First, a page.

It used to be so easy. Spend a few days at a media industry trade show. Come home. Wait for colleagues to ask, ‘So, what was big this year then?’. Do a big eye roll, and prepare scoffing face. ‘Well, it was all nonsense about…’ And for the last as-long-as-we-can-remember there was always something to insert to epitomise ‘nonsense’: second screen, 3D, UHD, VR, Cloud, AI. There was always a technology on the horizon that was presented at trade shows as if it was close at hand – and thereby easy to take a swipe at.
But no more. Not at IBC 2019. Yes, you could try and insert 8K – and the wearisomely truistic exclamation that ‘no one’s even got an 8K TV!’ could indeed occasionally be heard in the IBC halls. But, frankly, 8K was a term that cluttered very little of the show stand signage.
So what was it like to be at a trade show without hype? Oddly refreshing? Could you hear the cash tills ringing as salespeople cheerily offloaded real world technology into the grateful hands of trusting customers?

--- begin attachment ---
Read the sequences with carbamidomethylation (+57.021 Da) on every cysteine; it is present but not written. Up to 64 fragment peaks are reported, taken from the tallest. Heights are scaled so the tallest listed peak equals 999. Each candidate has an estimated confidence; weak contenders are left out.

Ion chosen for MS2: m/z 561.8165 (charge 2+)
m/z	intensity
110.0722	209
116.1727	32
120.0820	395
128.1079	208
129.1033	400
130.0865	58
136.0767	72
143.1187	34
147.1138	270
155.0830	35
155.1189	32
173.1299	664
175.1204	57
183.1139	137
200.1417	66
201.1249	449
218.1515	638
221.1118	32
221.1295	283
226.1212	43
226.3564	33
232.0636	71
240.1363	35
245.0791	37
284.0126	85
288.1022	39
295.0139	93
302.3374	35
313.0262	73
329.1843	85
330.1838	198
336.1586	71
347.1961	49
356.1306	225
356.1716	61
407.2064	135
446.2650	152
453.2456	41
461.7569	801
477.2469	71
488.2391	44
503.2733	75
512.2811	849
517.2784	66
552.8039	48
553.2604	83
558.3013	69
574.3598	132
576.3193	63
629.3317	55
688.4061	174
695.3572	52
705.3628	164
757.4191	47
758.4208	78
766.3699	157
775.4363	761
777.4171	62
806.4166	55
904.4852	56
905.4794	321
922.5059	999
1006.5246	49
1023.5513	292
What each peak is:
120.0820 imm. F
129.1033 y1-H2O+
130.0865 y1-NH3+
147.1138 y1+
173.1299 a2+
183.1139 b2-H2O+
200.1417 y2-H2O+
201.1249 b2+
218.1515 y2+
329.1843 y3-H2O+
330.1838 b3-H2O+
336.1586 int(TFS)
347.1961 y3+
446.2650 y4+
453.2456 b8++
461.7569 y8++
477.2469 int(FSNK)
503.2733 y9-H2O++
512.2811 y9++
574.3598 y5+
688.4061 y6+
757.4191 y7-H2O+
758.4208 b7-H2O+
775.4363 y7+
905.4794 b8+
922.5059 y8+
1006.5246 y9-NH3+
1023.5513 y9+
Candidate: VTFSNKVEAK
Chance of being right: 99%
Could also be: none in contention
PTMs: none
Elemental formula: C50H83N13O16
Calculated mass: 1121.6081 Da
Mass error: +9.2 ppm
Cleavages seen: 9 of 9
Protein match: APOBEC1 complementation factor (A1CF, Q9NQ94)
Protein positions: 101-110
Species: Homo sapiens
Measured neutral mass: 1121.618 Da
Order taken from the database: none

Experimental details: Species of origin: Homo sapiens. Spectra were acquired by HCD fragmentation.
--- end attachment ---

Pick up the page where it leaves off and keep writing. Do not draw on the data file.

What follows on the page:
There’s only one thing harder than trying to solve for the future – and that’s trying to solve for the present. I found myself in an extraordinary amount of discussions about what it takes to re-engineer a media business at speed while trying to ensure the wheels don’t come off. A couple of years ago it sounded faintly clever to observe that consumers are now driving change. Now it’s just plain fact. One that’s raising some fundamental questions.
So when I came home and got asked ‘what was big this year then?’ I didn’t roll my eyes. I slightly narrowed them, and replied ‘business.’ I’d found myself in a lot of conversations – with both customers and suppliers – about the business models and relationships that are now required of an industry being forced to face the fact it is now just that: an industry. We have to create a huge amount of content, in a huge range of versions, at speed and with quality. The good news is that the technology to enable that industrial process is – pretty much, and with some significant hiccups – with us. The bad news is that knowledge of how to architect both our financial models and our technical implementations is not.
The result is a palpable sense of anxiety, but also of energy. There are some amazing opportunities to do things differently – and that’s both driving rapid change in some established players, and creating a market for new ones.
But perhaps more than anything there is acceptance of a need to talk. The spirit of collaboration feels stronger than I can remember for some time – perhaps ever. And as we get ready to share the DPP’s work plans for the year ahead, that gives us an enormous sense of purpose.
Let’s just hope we don’t get 16K Mind Control for at least another show or two.